Learning Outcomes | Criminal Justice, Law & Society
After Pacific | Students who complete this program may go on to law school or to pursue careers in social policy, criminal justice, law enforcement, juvenile justice, corrections, law, federal and state agencies, and international organizations.
Student Learning Outcomes
Students graduating with a Criminal Justice, Law and Society Major will be able to:
- Demonstrate an understanding of how historical and contemporary social and legal contexts have shaped the various components of the criminal justice system
- Apply criminological theories to explain deviant behaviors and the criminalization of non-conformity
- Explain the construction of social structures and categories (e.g., race, class, gender) and their influence on laws and law enforcement, including the confluence of resultant criminogenic factors
- Develop strategies to address issues of social change within the context of the criminal justice system
- Demonstrate an in-depth understanding of one aspect of criminology, criminal justice, or law and its relationship to larger social issues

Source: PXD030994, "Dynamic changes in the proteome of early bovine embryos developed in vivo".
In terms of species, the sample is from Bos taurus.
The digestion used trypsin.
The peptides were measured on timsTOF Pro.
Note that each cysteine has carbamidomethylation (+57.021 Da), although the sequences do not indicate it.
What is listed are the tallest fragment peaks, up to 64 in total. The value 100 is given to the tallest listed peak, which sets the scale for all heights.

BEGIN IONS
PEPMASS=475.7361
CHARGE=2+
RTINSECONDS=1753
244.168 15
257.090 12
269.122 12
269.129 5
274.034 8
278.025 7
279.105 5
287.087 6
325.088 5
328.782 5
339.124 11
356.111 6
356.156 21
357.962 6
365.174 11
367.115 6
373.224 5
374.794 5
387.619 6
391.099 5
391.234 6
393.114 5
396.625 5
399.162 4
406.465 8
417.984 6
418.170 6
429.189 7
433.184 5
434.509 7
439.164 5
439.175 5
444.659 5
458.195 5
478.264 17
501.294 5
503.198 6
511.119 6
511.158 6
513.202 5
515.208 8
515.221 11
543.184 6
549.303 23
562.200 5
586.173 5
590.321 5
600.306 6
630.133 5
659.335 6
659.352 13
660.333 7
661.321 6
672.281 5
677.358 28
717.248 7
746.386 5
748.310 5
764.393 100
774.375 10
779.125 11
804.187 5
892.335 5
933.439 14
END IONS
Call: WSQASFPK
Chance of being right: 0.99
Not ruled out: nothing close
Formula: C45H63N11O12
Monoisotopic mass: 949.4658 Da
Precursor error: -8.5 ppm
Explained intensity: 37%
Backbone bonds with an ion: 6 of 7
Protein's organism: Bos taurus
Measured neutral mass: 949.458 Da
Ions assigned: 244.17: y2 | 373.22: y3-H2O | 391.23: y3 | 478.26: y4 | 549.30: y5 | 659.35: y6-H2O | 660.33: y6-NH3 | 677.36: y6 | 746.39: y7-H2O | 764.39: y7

- Communicate criminological concepts and/or research in a manner that is appropriate for the intended audience (e.g., race, class, gender, sexuality)
The major in Criminal Justice, Law and Society (CJLS) explores complex issues of crime, justice and social policy from a multi-disciplinary perspective. Students will explore the theory and philosophy of law and justice in the United States and grapple with the challenges of the pursuit of justice in our complicated and quickly changing social environment. Students pursuing the major in Criminal Justice, Law and Society may pursue careers in social policy, criminal justice, law enforcement, juvenile justice, corrections, law, federal and state agencies and organizations. The CJLS major is also excellent preparation for graduate work in law, political science, sociology, social work, criminology, public administration, education and other academic disciplines.